Myanmar honors 1983 attack dead
In attendance were 23 relatives of the victims.
“North Korea should abandon its nuclear program and pursue trust building and peaceful unification,” said Yun.
In October 1983, three North Korean commandos attempted to assassinate President Chun Doo Hwan at the mausoleum built to commemorate Burmese nationalist hero Gen. Aung San (1915-47).
The commandos set up two bombs on the roof and the explosion ripped through the crowd below, killing 21 people.
Chun was delayed in traffic and was not at the mausoleum when the bombs detonated.
“The attack was an act of brutality that clearly showed the bellicosity and cruelty of North Korea,” said Yun. “It was also an event that reminded us of the tragic reality of division of the Korean Peninsula.”
After the attack, Myanmar and three other countries severed diplomatic relations with North Korea, and 69 countries including the United States and Japan denounced the act.
The nine-meter-wide (29.5-foot-wide) monument with the names of those killed was set up near the northern gate of the mausoleum, only 100 meters from the scene of the attack.
“When I came here with my son 20 years ago, it was just a desolate place with nothing,” said Lee Sun-ja, wife of Kim Jae-ik, senior presidential secretary for the economy, who was among the dead. “I feel very grateful that the monument was established near [the scene].”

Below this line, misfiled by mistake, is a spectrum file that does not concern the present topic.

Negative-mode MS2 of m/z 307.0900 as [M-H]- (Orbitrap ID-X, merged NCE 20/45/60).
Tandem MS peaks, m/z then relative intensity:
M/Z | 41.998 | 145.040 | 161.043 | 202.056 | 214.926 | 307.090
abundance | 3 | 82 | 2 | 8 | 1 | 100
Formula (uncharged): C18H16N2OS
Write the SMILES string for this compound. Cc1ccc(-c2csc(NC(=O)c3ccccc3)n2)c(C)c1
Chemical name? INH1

“I had never been to the scene of the terror attack,” said Kim Tae-gyun, son of Kim Yong-han, who was the vice minister of science and technology. “I have felt guilty for the deceased. Now that we held the unveiling ceremony [of the monument], I hope later generations won’t forget about this historic event.”
“The cenotaph for the 17 people at a riverside of Imjin River reads ‘Overcome grudges and let’s live together in the same nation, same fence and same bosom,’” Yun said after laying a flower at the monument. “Overcoming the pain of being divided into two different countries and becoming one is what the deceased would have wanted, and they would agree that it is what we should do now.”
BY KIM BONG-MOON [firstname.lastname@example.org]